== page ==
Aptheker v. Secretary of State/Concurrence Black
United States Supreme Court
Aptheker v. Secretary of State
Argued: April 21, 1964. --- Decided: June 22, 1964
Mr. Justice BLACK, concurring.
Section 6 of the Subversive Activities Control Act makes it a felony for a member of a 'Communist,' 'Communist-action,' or 'Communist-front' organization to apply for, use, or attempt to use a passport for travel abroad. I concur in the Court's holding that this section of the Act is unconstitutional, but not on the ground that the Due Process Clause of the Fifth Amendment, standing alone, confers on all our people a constitutional liberty to travel abroad at will. Without reference to other constitutional provisions, Congress has, in my judgment, broad powers to regulate the issuance of passports under its specific power to regulate commerce with foreign nations. The Due Process Clauses of the Fifth and Fourteenth Amendments do mean to me, however, that neither the Secretary of State nor any other government agent can deny people in this country their liberty to travel or their liberty to do anything else except in accordance with the 'law of the land' as declared by the Constitution or by valid laws made pursuant to it. For reasons stated in my dissenting opinion in Communist Party v. Subversive Activities Control Board, 367 U.S. 1, 137, 81 S.Ct. 1357, 1431, 6 L.Ed.2d 625, I think the whole Act, including § 6, is not a valid law, that it sets up a comprehensive statutory plan which violates the Federal Constitution because (1) it constitutes a 'Bill of Attainder,' which Art. I, § 9, of the Constitution forbids Congress to pass; (2) it penalizes and punishes appellants and restricts their liberty on legislative and administrative fact-findings that they are subversives, and in effect traitors to their country, without giving them the benefit of a trial according to due process, which requires a trial by jury before an independent judge, after an indictment, and in accordance with all the other procedural protections of the Fourth, Fifth, and Sixth Amendments; and (3) it denies appellants the freedom of speech, press, and association which the First Amendment guarantees.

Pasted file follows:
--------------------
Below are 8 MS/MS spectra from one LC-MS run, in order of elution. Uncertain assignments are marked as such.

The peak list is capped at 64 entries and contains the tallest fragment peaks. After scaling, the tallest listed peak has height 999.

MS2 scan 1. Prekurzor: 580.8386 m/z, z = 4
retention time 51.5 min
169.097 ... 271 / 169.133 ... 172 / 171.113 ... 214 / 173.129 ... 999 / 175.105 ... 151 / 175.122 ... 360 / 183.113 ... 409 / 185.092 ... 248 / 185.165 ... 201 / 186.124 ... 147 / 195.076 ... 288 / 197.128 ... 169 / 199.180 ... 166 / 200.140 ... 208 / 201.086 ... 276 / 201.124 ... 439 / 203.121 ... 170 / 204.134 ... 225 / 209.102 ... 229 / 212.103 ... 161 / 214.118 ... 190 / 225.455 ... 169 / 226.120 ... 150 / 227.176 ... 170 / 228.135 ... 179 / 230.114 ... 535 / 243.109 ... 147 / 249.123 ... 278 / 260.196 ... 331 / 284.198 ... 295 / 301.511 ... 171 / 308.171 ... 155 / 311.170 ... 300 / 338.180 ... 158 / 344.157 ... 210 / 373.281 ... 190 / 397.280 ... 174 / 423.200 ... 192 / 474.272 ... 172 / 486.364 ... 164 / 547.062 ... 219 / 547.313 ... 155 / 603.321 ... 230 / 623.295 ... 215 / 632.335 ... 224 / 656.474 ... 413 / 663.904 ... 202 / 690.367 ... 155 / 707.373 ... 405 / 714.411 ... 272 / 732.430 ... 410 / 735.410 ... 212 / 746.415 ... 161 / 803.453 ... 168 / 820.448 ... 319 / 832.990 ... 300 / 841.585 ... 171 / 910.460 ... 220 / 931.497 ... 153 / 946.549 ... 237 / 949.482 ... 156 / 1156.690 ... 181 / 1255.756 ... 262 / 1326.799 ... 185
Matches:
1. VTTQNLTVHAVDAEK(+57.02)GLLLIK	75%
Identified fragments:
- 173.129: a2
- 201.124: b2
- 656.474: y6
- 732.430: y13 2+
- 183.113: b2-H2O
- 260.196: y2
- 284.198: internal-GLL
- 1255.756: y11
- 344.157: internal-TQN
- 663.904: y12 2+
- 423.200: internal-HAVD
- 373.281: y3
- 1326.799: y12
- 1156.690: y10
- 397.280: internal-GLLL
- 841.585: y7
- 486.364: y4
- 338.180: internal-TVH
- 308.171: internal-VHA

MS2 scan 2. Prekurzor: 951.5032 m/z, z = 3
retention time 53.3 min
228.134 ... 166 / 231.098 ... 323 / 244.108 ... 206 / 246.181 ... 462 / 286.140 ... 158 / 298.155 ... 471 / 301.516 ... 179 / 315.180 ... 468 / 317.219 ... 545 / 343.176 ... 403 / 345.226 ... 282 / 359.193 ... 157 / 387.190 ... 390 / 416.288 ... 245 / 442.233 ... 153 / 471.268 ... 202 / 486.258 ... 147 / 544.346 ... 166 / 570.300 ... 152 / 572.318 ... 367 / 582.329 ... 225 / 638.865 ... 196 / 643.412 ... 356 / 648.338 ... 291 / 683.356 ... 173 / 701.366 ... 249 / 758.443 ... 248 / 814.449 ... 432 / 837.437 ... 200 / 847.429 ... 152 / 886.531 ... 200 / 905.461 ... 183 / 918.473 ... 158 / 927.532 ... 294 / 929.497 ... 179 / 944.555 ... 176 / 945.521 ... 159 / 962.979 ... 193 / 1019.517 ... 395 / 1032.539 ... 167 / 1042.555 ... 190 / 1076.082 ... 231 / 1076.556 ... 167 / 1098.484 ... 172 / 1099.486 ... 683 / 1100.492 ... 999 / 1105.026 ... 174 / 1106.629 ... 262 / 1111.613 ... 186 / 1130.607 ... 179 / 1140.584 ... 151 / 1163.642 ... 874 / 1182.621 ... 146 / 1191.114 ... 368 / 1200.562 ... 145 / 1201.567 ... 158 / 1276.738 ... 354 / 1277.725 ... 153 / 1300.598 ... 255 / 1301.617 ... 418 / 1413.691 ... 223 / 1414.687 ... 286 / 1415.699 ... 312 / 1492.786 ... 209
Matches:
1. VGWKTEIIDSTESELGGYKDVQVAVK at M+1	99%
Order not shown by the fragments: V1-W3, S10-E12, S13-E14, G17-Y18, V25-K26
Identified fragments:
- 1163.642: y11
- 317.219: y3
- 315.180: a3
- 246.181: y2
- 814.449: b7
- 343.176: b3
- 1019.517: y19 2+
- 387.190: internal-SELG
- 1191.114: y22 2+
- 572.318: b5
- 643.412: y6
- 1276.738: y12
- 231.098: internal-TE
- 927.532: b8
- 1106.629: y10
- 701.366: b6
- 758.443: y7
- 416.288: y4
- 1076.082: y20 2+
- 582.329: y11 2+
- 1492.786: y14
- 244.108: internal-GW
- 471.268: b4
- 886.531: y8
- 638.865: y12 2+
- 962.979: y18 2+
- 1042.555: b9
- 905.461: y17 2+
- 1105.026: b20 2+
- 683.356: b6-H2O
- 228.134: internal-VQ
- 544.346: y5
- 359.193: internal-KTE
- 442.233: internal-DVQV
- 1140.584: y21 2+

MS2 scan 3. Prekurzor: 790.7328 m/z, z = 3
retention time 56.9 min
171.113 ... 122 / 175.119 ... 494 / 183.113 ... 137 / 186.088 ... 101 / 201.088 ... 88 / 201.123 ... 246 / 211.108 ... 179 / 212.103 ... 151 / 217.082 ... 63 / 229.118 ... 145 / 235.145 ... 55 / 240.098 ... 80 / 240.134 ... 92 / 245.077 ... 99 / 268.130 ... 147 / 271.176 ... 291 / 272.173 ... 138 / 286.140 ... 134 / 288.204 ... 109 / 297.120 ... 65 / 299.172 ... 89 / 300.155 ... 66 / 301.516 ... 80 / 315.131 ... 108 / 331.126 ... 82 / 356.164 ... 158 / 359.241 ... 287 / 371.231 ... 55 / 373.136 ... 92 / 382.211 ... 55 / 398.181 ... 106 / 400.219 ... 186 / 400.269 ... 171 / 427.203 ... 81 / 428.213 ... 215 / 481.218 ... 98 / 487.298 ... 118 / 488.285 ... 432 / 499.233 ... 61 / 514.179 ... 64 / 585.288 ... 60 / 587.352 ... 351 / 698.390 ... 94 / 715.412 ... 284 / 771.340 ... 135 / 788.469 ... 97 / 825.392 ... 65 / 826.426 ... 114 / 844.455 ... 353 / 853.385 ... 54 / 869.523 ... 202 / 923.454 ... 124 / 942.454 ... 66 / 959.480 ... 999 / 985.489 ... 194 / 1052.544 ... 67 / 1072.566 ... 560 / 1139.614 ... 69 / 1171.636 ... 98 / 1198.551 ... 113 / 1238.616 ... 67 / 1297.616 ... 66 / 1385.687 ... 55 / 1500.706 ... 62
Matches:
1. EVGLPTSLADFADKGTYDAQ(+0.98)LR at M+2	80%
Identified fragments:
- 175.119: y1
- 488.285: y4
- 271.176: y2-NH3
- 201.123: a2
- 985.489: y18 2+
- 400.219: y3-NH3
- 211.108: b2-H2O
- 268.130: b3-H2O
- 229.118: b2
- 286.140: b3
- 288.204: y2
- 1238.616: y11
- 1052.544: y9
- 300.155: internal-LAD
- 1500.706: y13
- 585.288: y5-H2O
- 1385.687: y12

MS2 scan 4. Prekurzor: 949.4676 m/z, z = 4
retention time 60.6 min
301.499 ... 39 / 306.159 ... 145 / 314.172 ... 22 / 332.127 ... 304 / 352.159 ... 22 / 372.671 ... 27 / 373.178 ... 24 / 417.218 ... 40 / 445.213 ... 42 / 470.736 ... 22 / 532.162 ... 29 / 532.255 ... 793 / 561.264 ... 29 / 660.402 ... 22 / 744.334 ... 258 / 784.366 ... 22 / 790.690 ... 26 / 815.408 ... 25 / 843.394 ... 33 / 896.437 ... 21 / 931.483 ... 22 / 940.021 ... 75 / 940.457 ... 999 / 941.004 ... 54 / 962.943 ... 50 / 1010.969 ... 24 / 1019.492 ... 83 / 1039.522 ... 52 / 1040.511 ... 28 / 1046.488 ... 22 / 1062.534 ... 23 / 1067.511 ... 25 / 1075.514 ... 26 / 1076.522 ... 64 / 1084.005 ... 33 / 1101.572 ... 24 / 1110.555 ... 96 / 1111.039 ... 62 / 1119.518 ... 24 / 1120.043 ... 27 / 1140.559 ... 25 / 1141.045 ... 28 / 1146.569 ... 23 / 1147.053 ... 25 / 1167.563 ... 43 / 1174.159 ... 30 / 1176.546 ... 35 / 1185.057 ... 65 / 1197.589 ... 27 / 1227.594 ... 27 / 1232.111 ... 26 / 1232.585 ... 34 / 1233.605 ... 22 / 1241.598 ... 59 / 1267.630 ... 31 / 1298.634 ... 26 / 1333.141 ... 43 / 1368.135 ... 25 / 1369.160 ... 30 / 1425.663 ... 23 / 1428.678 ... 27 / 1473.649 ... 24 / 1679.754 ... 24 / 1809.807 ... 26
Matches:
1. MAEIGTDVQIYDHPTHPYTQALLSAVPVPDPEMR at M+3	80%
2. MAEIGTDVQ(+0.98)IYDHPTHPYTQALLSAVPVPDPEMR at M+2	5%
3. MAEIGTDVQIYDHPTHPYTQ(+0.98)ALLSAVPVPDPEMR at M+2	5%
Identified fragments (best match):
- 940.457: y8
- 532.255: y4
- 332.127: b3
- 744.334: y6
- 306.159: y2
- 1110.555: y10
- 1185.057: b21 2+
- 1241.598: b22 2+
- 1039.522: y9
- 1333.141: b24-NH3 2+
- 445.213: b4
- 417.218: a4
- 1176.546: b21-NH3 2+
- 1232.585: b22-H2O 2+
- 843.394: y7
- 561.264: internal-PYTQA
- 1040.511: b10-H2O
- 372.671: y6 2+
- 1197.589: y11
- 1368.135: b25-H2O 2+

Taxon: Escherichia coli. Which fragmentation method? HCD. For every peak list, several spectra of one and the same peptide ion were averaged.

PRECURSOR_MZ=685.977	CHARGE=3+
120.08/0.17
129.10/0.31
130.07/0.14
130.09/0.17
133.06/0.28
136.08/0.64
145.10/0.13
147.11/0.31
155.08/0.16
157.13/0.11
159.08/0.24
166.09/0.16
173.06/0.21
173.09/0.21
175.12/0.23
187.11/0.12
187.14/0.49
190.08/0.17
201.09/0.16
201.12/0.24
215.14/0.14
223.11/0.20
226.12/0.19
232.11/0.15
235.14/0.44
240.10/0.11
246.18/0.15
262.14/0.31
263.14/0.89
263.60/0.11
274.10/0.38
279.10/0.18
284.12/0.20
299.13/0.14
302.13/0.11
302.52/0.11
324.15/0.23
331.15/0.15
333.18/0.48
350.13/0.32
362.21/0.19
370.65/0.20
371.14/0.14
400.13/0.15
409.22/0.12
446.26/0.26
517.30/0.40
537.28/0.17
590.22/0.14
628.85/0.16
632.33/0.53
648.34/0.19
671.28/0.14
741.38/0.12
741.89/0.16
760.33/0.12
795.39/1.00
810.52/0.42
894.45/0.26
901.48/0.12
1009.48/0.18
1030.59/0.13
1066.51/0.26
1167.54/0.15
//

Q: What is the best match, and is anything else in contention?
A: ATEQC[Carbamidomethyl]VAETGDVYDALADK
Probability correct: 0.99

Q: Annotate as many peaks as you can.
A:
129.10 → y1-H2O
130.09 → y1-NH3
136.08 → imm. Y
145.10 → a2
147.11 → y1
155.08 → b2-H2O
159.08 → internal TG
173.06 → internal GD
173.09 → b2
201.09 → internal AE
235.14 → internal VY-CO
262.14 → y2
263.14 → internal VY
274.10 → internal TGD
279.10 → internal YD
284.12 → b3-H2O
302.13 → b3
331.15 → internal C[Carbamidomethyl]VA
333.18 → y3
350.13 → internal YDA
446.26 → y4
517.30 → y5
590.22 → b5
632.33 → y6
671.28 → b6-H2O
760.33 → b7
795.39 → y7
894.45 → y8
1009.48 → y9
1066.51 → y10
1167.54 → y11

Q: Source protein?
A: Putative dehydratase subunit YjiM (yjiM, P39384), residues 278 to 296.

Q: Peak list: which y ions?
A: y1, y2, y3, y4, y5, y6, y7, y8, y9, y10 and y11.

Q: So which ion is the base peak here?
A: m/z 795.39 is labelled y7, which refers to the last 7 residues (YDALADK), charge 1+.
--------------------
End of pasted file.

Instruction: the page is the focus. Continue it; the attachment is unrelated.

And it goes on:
The Subversive Activities Control Act is supposed to be designed to protect this Nation's 'internal security.' This case offers another appropriate occasion to point out that the Framers thought (and I agree) that the best way to promote the internal security of our people is to protect their First Amendment freedoms of speech, press, religion and assembly, and that we cannot take away the liberty of groups whose views most people detest without jeopardizing the liberty of all others whose views, though popular today, may themselves be detested tomorrow.
This work is in the public domain in the United States because it is a work of the United States federal government (see 17 U.S.C. 105).